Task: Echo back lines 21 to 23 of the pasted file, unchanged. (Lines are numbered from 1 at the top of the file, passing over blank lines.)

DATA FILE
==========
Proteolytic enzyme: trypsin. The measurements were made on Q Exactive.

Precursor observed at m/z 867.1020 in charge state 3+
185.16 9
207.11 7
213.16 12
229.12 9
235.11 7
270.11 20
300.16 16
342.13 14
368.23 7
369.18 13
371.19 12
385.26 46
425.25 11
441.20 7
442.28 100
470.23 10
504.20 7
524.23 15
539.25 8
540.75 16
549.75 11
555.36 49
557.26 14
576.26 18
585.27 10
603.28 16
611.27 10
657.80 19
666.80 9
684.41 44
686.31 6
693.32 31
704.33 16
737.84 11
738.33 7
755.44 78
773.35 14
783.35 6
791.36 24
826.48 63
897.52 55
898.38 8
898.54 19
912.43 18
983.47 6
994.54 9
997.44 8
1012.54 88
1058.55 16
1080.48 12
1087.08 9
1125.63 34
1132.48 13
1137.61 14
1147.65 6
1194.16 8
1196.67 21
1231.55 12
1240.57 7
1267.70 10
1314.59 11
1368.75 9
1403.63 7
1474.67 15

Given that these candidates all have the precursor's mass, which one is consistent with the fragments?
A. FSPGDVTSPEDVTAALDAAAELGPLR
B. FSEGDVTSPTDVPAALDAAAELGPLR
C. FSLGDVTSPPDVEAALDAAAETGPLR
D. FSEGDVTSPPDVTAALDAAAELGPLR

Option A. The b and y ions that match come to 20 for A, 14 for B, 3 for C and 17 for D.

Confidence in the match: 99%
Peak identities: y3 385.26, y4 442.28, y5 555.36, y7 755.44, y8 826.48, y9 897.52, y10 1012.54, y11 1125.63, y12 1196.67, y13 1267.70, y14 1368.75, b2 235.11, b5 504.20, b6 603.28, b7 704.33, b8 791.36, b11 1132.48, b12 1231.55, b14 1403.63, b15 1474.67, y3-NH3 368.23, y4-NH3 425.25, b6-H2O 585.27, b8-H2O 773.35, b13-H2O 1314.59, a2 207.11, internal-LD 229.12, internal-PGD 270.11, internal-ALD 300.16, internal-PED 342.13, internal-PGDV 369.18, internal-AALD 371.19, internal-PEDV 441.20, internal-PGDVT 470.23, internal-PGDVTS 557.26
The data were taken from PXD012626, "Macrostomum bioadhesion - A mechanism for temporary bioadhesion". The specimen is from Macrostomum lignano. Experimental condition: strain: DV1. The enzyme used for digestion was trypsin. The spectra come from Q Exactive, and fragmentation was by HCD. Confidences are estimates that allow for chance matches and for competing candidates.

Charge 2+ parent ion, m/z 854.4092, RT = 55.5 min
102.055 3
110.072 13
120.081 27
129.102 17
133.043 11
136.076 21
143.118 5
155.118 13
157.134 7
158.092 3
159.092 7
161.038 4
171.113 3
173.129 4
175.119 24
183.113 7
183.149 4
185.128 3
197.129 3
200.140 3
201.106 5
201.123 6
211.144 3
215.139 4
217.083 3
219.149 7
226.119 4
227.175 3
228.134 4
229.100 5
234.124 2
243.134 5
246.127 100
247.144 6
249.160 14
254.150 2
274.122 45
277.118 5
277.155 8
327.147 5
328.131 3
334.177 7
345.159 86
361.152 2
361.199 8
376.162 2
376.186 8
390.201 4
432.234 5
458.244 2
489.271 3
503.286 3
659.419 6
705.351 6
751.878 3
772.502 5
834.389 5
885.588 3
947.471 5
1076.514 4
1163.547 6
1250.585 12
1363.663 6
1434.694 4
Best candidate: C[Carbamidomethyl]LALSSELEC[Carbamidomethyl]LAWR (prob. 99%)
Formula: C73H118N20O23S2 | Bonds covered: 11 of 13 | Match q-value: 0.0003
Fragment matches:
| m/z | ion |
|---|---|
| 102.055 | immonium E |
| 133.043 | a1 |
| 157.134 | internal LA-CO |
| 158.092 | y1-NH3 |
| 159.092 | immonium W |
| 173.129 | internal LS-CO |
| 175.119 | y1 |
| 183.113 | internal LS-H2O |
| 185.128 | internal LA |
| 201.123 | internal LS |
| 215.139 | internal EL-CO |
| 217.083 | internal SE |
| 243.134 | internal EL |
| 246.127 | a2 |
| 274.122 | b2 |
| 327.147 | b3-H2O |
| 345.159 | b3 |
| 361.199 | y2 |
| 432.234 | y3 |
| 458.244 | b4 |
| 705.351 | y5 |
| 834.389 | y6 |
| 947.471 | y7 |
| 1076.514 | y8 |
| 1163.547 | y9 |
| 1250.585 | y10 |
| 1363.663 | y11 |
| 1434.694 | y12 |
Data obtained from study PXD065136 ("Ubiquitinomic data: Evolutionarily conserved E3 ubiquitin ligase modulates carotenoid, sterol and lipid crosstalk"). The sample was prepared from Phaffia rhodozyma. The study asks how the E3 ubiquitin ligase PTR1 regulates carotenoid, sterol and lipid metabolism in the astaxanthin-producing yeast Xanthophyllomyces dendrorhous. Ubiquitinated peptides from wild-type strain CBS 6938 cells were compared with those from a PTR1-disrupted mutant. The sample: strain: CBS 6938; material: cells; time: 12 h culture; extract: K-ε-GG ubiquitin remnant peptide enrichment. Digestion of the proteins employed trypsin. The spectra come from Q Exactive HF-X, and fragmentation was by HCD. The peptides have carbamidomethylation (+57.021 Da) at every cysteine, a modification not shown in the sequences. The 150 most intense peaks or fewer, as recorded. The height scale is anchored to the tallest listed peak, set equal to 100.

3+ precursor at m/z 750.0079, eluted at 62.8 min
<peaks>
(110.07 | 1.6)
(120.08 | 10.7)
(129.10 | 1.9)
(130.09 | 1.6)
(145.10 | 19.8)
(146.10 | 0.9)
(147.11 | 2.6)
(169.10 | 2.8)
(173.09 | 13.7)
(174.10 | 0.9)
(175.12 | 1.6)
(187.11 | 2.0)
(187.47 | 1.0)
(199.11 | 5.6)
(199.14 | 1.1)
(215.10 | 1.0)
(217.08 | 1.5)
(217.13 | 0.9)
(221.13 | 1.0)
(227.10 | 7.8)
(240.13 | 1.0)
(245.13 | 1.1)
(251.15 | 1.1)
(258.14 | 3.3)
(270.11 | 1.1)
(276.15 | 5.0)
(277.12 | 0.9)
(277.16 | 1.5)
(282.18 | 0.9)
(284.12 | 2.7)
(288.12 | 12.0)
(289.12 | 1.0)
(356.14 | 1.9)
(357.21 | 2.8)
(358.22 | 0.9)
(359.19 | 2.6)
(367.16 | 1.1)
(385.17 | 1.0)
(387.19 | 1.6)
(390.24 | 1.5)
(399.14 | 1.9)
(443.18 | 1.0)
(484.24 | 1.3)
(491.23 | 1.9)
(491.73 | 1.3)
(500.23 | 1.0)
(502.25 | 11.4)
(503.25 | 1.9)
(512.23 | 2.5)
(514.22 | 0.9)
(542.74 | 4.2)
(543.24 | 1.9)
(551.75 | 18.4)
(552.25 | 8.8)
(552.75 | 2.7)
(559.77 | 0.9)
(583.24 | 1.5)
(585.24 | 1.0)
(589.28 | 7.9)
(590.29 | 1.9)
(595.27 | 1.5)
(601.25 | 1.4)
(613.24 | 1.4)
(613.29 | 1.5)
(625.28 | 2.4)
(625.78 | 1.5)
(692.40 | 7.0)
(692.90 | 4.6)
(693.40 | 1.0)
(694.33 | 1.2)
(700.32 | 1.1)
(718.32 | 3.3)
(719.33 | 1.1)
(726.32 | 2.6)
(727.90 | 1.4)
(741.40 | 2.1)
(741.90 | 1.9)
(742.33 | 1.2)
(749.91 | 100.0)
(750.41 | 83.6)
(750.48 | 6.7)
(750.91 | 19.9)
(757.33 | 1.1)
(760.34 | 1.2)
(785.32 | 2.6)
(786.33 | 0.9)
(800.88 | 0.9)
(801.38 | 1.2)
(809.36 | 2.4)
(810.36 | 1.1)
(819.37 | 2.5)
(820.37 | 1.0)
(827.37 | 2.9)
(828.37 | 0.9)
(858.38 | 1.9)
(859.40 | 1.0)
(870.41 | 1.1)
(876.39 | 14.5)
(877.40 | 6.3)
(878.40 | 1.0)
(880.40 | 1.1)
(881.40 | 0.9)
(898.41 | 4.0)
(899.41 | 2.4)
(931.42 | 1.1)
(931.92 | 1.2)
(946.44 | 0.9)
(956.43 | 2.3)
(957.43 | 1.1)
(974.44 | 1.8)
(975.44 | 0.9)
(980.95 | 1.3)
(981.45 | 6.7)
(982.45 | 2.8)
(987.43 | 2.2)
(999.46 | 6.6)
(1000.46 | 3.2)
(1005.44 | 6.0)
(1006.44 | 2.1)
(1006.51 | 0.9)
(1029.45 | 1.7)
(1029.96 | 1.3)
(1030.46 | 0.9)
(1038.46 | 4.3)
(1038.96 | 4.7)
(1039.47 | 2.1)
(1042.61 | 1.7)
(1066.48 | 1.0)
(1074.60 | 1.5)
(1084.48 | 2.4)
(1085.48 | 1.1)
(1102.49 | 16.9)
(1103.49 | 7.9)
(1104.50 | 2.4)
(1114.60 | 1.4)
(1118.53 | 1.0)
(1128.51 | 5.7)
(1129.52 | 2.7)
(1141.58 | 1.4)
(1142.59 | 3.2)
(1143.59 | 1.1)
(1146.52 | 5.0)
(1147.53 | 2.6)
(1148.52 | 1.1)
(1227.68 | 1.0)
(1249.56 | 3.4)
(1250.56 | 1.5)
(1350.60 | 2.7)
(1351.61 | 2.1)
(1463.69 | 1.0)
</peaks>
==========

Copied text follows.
539.25 8
540.75 16
549.75 11